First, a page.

How to Prevent Burnout When Caring for a Loved OneBy Jason Marsh, Bernie Wong, Laura Saslow | August 27, 2010 | 1 comment
Summaries of new research on the benefits of caregiving, the effects of meditation on self-esteem, and how compassion makes us empathize with vulnerable people.
* This new Greater Good section, Research Digests, offers short summaries of recent studies on happiness, empathy, compassion, and more. Quick to read, easy to digest—we review the research so you don’t have to! Subscribe to the Research Digests RSS feed to receive future digests.
The Upside of Caregiving
"Does a Helping Hand Mean a Heavy Heart? Helping Behavior and Well-Being among Spouse Caregivers"
Poulin, Michael J., et. al. Psychology and Aging, Vol 25(1), March 2010, 108–117.
Caring for an ill or elderly loved one can take a serious toll on our health, studies have shown. Yet helping others is generally good for health (and happiness). In a step toward reconciling this contradiction, this study found that certain kinds of caregiving can actually be good for the caregiver. Specifically, when a caregiver was actively caring for a spouse—such as by bathing or feeding him or her—that caregiver showed a boost in positive emotions. This was especially true among caregivers who felt that their fate was intertwined with their spouse’s. But when caregivers were simply “on call,” passively waiting to help, their experience was decidedly negative. So it seems that more “active” caregiving may actually carry emotional benefits, particularly when we feel interconnected with the person for whom we’re caring. Still, the results suggest that caregivers do suffer more negative emotions in general and should take sufficient breaks to prevent burnout, especially breaks from their “on call” time. —Jason Marsh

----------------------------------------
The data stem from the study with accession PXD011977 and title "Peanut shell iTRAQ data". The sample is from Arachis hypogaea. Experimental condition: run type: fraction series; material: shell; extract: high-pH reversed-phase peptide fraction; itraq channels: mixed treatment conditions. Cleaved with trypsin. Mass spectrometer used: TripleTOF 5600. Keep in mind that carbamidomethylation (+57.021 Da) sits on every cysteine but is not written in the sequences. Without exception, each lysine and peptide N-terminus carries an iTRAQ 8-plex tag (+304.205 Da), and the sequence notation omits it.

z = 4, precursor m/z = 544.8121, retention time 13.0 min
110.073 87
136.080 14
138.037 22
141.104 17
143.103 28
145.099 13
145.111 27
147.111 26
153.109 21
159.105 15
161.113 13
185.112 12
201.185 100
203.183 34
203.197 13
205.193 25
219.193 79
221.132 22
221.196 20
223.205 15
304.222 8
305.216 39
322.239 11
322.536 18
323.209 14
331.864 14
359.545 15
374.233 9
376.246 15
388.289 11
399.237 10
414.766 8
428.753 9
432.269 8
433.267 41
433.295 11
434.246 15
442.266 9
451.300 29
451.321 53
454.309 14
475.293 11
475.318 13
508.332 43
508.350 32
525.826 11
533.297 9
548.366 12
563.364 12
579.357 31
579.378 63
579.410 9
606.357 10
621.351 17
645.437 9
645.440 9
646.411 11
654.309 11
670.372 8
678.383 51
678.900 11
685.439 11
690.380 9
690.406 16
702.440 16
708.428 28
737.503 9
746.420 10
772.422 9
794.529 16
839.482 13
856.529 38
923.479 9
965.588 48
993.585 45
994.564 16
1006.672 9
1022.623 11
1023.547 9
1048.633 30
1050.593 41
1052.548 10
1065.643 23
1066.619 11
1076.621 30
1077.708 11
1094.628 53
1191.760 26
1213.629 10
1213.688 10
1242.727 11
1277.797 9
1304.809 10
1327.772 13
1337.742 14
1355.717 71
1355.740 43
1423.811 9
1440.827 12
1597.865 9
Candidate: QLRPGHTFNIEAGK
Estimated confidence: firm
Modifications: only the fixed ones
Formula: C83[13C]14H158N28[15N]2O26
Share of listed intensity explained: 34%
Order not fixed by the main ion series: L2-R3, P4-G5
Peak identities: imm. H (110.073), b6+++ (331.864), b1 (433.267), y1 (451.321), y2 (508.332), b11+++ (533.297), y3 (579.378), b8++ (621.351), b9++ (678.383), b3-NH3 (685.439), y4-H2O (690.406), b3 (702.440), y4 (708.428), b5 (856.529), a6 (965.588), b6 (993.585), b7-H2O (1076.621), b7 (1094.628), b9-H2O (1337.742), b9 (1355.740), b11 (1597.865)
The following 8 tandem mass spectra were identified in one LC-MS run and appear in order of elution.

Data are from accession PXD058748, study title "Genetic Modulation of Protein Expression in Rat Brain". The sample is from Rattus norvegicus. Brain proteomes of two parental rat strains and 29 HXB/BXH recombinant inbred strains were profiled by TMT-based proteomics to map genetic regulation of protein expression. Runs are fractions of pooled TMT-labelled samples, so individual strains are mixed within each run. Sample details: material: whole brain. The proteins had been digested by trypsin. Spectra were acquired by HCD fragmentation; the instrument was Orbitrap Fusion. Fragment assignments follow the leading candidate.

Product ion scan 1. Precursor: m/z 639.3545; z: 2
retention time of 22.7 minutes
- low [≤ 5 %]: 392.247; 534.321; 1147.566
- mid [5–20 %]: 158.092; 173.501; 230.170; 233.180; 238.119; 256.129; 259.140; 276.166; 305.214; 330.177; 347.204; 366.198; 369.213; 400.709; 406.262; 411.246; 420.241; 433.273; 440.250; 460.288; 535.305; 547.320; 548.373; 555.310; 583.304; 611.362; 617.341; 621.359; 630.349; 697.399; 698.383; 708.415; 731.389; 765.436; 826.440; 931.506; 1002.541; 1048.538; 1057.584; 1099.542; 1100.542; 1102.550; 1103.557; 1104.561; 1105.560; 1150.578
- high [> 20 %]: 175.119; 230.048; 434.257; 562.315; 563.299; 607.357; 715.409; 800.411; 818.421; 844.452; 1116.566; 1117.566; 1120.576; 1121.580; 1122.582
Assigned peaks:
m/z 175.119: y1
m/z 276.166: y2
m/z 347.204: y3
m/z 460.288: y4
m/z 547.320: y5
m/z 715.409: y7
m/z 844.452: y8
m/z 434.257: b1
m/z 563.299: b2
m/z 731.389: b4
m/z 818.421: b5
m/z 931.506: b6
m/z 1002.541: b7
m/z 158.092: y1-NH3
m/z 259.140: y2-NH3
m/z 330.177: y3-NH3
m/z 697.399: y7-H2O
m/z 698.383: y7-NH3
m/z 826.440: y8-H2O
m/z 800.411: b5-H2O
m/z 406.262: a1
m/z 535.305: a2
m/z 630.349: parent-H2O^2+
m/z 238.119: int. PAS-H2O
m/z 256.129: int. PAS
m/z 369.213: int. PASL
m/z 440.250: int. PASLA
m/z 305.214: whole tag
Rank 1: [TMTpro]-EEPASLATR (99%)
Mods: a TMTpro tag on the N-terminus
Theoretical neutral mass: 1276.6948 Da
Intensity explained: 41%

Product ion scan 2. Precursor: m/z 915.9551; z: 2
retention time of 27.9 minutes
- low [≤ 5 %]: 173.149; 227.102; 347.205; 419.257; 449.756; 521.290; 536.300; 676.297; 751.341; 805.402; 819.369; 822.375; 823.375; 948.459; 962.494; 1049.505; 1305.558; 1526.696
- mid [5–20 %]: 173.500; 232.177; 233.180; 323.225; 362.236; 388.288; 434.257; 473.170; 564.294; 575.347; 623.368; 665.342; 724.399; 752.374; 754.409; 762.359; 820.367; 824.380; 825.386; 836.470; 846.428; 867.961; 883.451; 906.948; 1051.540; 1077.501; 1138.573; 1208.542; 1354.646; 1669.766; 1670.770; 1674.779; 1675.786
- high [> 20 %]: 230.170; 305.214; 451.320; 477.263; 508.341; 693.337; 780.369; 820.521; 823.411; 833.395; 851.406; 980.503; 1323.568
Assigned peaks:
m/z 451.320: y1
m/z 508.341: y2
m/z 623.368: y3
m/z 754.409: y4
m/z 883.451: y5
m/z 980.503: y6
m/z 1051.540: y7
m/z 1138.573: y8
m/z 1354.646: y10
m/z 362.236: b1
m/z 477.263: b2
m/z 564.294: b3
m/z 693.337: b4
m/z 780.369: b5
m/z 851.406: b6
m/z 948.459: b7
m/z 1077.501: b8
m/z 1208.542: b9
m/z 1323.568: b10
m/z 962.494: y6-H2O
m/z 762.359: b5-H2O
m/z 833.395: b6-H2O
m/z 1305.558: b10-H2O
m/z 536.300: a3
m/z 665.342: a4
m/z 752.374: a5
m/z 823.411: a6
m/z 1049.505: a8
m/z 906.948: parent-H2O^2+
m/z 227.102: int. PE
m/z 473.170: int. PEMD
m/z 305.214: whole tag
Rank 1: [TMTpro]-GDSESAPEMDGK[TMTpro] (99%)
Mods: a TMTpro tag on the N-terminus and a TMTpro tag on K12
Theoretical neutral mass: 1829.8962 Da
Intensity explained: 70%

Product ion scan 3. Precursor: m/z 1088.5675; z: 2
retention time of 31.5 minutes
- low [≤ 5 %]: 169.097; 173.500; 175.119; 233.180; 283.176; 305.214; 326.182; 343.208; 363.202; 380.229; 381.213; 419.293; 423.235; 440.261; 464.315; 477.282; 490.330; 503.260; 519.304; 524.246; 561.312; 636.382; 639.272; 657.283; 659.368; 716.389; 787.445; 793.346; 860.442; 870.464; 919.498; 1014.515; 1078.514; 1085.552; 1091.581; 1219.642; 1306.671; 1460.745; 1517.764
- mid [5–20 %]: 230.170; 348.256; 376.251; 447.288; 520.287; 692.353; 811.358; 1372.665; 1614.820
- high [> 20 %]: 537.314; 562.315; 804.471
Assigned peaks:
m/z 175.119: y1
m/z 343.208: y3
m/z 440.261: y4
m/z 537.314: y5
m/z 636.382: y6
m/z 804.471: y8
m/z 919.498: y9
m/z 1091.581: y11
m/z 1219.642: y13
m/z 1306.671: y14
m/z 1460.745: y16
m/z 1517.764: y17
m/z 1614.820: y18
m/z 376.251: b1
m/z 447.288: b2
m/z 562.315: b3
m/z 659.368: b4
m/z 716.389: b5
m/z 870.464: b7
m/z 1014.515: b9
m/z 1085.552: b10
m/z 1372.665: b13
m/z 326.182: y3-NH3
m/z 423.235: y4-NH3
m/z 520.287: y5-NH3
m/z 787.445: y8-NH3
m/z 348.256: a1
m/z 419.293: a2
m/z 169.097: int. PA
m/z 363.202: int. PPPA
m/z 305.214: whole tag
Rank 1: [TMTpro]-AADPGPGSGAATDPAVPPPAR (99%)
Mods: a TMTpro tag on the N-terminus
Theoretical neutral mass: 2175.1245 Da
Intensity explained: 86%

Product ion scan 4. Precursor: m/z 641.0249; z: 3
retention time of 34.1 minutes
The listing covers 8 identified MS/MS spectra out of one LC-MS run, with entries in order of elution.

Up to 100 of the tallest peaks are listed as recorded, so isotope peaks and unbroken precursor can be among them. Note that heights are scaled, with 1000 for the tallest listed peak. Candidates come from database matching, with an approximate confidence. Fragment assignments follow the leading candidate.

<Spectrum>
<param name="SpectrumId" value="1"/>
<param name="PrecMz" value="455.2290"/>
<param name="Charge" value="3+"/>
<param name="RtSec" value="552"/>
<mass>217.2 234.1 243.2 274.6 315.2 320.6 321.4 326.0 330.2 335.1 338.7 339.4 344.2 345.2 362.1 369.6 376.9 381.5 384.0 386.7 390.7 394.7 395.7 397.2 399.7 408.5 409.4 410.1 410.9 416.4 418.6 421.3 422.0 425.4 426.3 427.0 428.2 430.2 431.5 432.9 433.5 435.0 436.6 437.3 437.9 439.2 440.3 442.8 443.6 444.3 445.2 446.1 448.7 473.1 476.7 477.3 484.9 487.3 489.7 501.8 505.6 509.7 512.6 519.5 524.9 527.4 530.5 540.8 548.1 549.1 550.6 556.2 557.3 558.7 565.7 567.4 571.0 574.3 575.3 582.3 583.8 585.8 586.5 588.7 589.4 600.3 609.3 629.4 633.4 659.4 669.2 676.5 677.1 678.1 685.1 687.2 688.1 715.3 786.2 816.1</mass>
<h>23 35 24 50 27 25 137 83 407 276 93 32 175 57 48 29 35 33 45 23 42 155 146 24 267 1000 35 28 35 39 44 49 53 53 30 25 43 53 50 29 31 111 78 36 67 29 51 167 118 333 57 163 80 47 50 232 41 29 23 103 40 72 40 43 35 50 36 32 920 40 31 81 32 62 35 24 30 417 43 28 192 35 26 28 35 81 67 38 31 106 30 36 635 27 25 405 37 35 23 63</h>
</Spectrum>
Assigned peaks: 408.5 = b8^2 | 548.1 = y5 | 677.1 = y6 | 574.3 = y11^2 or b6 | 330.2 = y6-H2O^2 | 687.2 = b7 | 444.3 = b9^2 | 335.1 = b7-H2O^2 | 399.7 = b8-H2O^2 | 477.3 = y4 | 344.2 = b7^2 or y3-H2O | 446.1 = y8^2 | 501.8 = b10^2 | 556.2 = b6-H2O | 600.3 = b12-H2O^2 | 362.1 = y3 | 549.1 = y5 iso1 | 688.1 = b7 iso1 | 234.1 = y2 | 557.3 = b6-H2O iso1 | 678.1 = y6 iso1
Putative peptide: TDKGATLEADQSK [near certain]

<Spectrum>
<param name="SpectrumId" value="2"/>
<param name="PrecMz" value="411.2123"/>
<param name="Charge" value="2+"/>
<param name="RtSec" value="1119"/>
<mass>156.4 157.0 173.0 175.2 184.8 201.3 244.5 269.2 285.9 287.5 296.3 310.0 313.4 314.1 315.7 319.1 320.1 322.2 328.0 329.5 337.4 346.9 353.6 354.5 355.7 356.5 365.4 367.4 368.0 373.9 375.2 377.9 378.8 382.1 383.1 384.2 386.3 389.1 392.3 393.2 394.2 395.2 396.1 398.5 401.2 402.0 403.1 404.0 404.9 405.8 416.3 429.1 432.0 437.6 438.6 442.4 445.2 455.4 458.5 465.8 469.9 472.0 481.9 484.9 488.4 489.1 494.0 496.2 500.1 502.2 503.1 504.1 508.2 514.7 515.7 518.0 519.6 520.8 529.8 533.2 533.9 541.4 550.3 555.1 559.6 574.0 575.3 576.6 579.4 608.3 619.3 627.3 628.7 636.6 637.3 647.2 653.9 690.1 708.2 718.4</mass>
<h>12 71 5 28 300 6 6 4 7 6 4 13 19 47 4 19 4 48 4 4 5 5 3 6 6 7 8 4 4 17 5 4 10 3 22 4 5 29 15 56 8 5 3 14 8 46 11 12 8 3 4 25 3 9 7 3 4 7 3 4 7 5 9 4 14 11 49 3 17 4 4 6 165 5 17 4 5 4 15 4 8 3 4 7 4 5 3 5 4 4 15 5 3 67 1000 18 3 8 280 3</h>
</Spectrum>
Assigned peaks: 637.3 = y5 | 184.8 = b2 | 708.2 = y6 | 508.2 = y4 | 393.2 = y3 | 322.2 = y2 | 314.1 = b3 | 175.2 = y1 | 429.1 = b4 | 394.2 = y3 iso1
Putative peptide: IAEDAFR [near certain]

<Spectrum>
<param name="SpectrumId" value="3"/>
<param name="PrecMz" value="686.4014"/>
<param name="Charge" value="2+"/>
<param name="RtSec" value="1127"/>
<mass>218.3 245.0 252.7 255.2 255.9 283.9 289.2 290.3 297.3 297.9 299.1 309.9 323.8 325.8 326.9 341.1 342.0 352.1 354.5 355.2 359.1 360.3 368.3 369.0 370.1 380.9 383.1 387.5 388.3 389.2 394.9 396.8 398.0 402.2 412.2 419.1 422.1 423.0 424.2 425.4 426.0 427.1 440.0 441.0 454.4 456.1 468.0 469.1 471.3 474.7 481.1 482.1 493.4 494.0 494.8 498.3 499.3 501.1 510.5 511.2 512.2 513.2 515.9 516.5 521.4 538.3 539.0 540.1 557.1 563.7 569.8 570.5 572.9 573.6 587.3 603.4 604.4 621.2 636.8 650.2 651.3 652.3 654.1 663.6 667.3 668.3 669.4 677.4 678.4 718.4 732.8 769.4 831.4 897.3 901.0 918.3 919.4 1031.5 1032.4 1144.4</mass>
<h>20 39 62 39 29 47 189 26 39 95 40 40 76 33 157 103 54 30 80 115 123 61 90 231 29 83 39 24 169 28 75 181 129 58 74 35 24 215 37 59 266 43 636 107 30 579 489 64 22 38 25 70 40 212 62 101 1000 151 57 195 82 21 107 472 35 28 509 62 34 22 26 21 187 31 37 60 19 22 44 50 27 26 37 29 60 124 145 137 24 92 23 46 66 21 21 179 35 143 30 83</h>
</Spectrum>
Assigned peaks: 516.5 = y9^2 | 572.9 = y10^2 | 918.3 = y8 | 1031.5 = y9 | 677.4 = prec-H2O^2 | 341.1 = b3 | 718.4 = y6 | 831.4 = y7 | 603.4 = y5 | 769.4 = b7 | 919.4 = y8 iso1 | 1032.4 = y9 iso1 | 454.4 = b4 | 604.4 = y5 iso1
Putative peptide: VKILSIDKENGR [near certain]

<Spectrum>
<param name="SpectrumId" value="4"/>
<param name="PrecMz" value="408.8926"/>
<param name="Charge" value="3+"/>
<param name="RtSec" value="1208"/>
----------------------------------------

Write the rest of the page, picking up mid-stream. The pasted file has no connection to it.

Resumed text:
How Meditation Helps Us Pull Ourselves Together
"Pulling Yourself Together: Meditation Promotes Congruence between Implicit and Explicit Self-Esteem. "
Koole, Sander L.; Govorun, Olesya; Cheng, Clara Michelle; Gallucci, Marcello. Journal of Experimental Social Psychology, Volume 45 (6), November 2009, 1220-1226.
People who meditate often say the practice helps them feel more self-possessed. Researchers tested that idea by examining whether people’s unconscious self-esteem (how they think about themselves spontaneously and automatically) and conscious self-esteem, which is deliberate and reflective self-evaluation, become more aligned after meditation. Meditation did cause levels of those two kinds of self-esteem to match up better. In a second study, the researchers found that this might be because meditation encourages people to rely more on their intuitive (unconscious) self-esteem. So, when people say that meditation helps them feel more pulled together, maybe that’s because their identity—their sense of self—is actually less scattered. —Laura Saslow
Compassion vs. Pride
"Compassion, Pride, and Social Intuition of Self-Other Similarity"
Oveis, Christopher; et. al. Journal of Personality and Social Psychology, Vol 98 (4), Apr 2010, 618-630.
When researchers (including Greater Good Science Center Faculty Director Dacher Keltner) measured participants’ levels of compassion and pride, they found that those rated as compassionate felt they had more in common with individuals described as “weak” or “vulnerable” whereas those deemed proud felt they had more in common with individuals described as “strong.” Overall, the study indicates how our emotions can influence how and with whom we establish relationships. —Bernie Wong